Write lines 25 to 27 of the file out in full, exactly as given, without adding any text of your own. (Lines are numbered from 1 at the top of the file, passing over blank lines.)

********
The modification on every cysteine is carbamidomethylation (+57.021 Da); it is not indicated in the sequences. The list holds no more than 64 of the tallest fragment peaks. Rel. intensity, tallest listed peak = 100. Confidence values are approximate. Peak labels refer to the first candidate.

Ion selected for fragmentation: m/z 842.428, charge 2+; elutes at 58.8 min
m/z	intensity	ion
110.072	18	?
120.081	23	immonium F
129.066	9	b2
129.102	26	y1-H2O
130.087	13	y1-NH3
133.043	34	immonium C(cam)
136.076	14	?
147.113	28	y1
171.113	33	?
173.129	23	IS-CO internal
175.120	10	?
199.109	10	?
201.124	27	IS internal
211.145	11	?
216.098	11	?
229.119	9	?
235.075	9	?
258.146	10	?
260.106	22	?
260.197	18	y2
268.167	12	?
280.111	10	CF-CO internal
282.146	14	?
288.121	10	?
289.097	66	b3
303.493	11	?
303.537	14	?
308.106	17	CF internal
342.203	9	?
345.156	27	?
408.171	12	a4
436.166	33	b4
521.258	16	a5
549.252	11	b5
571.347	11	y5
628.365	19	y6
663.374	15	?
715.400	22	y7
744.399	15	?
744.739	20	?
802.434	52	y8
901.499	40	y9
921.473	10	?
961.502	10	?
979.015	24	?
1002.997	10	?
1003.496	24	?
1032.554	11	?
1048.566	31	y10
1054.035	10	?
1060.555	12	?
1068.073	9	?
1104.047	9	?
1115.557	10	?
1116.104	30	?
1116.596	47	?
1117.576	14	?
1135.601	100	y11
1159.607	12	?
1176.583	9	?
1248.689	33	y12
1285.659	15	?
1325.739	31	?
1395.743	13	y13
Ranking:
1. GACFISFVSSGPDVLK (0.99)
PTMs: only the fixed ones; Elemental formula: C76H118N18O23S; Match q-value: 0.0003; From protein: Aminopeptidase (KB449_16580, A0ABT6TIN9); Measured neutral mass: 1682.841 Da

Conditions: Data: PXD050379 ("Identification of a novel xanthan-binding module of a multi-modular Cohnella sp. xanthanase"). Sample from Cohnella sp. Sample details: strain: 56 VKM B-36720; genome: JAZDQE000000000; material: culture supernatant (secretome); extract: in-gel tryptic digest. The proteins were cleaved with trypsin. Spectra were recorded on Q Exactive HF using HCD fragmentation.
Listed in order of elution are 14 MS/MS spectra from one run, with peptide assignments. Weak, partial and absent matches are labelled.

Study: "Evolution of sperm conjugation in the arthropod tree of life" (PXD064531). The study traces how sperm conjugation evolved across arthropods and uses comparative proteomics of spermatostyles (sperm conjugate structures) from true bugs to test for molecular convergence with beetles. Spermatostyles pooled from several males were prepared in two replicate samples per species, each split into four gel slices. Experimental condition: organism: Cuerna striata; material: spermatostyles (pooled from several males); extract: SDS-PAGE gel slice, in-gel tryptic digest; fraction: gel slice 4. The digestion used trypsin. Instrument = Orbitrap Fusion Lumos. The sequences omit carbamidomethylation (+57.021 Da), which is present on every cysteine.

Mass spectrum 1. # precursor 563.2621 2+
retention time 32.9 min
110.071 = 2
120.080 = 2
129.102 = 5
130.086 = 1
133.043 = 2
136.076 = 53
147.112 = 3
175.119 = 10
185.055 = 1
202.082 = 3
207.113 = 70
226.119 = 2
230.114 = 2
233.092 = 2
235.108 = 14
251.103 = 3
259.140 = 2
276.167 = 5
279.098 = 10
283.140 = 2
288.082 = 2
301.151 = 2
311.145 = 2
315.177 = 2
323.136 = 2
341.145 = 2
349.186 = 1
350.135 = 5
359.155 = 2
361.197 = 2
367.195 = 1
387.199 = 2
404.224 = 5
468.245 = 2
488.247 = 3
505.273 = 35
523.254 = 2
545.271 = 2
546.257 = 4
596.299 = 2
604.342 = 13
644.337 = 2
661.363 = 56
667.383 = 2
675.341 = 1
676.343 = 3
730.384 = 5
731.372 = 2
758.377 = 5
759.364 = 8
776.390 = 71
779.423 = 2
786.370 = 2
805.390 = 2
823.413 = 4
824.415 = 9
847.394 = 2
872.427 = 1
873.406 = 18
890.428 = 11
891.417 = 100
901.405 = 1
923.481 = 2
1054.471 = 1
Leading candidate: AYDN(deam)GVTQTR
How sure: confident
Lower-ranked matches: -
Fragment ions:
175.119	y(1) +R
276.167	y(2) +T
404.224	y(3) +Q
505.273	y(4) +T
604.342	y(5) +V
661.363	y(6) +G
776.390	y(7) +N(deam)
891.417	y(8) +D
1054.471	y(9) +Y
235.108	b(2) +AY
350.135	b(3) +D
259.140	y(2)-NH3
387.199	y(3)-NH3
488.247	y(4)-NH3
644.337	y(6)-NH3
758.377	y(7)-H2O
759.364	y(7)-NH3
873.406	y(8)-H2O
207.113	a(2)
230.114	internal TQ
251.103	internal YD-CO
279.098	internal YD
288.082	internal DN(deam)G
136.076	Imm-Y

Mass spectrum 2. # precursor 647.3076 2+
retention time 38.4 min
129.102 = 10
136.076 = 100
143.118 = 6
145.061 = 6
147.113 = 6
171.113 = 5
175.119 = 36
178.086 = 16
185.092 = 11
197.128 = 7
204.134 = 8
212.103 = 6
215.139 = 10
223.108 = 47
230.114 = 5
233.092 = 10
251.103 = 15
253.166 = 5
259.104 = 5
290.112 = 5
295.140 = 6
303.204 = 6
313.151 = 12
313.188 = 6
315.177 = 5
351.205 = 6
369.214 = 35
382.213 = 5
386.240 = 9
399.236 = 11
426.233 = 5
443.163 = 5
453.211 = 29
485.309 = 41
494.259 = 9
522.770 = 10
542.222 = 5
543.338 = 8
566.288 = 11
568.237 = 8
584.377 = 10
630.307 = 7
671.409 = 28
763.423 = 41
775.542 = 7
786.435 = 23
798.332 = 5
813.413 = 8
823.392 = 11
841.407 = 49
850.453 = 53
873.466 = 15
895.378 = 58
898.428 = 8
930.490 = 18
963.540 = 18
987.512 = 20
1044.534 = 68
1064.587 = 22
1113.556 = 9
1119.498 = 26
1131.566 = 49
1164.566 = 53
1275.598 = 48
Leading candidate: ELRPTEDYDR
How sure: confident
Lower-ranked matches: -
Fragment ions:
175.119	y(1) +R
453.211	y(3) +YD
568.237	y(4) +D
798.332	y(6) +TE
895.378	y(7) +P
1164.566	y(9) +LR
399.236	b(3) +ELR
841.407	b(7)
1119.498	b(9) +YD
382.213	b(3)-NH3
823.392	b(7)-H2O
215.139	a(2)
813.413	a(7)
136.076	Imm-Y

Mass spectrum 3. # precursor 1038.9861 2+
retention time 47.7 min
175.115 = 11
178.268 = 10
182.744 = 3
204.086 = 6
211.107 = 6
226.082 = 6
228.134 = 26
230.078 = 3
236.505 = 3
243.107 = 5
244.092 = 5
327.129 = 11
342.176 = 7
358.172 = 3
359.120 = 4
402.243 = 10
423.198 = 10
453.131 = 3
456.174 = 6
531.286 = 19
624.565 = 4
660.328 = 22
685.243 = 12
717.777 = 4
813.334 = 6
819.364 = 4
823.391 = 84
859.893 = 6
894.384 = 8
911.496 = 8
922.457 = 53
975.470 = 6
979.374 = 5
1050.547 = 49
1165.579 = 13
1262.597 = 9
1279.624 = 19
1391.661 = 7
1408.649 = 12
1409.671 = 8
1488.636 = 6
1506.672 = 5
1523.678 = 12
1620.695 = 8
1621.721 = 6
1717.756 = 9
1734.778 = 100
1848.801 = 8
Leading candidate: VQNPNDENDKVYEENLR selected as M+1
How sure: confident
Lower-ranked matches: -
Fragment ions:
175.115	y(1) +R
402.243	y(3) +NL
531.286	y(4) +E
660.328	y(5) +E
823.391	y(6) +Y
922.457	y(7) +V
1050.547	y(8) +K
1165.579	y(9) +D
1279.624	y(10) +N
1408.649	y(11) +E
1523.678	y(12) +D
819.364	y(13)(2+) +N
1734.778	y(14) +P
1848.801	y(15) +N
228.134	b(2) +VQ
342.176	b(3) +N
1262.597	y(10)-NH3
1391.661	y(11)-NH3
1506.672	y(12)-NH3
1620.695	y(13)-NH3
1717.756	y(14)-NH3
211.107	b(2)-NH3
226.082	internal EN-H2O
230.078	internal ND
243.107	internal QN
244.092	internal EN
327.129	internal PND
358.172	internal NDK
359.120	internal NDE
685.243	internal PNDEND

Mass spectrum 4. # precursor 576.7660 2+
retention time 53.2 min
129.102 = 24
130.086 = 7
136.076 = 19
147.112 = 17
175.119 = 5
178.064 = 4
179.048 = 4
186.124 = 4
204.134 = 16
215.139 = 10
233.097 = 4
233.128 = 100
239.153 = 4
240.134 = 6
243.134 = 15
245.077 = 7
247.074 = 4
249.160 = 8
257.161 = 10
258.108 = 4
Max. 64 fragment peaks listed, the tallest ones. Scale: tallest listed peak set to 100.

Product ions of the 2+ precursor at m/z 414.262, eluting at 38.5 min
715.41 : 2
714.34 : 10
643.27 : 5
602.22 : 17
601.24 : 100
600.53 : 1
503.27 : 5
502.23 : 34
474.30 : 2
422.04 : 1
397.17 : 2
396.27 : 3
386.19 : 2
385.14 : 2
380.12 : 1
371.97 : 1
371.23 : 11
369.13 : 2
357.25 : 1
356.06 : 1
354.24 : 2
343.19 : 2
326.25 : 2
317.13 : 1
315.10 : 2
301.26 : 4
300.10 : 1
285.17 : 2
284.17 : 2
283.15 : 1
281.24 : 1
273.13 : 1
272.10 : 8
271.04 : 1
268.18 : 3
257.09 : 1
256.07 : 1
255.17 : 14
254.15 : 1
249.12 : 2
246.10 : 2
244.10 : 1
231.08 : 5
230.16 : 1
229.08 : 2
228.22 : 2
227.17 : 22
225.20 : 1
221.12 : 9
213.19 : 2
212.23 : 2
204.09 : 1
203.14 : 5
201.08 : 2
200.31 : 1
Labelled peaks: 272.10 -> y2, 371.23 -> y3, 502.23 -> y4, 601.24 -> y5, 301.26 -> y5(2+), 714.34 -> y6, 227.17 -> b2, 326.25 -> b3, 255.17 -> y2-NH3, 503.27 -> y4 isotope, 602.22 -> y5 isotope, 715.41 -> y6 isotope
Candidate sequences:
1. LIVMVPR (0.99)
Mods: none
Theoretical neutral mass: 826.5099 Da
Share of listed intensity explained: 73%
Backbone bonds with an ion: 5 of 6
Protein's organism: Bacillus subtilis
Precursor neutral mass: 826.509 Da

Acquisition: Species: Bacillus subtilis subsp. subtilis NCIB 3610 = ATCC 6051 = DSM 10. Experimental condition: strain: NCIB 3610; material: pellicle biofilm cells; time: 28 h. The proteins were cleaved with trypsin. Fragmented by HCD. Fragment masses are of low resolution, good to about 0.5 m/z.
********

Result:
280.111	10	CF-CO internal
282.146	14	?
288.121	10	?